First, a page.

Enid Mary Blyton (11 August 1897 – 28 November 1968) was a British children's writer.
She is noted for numerous series of books based on recurring characters and designed for different age groups. Her books have enjoyed huge success in many parts of the world, and have sold over 600 million copies.
One of Blyton's most widely known characters is Noddy, intended for early years readers. However, her main work is the genre of young readers' novels in which children have their own adventures with minimal adult help.
Series of this type include the Famous Five (21 novels, 1942–1963, based on four children and their dog), the Five Find-Outers and Dog, (15 novels, 1943–1961, where five children regularly outwit the local police) as well as The Secret Seven (15 novels, 1949–1963, a society of seven children who solve various mysteries).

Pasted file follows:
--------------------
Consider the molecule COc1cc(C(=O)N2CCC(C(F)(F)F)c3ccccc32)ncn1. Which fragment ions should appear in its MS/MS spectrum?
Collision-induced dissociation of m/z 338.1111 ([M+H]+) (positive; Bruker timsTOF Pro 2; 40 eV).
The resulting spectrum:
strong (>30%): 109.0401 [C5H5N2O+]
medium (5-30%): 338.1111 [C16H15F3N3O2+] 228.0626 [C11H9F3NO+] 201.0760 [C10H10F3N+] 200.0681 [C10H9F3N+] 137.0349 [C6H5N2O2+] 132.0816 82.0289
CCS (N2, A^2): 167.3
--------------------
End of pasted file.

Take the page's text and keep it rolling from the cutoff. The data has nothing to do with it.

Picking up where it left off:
Her work involves children's adventure stories, and fantasy, sometimes involving magic. Her books were and still are enormously popular throughout the Commonwealth and across most of the globe. Her work has been translated into nearly 90 languages.
Blyton's literary output was of an estimated 800 books over roughly 40 years.
Enid Blyton related a nitrous oxide (laughing gas) experience she’d had in a dentist's chair in a letter printed in Barbara Stoney’s biography, ‘Enid Blyton (1974)’.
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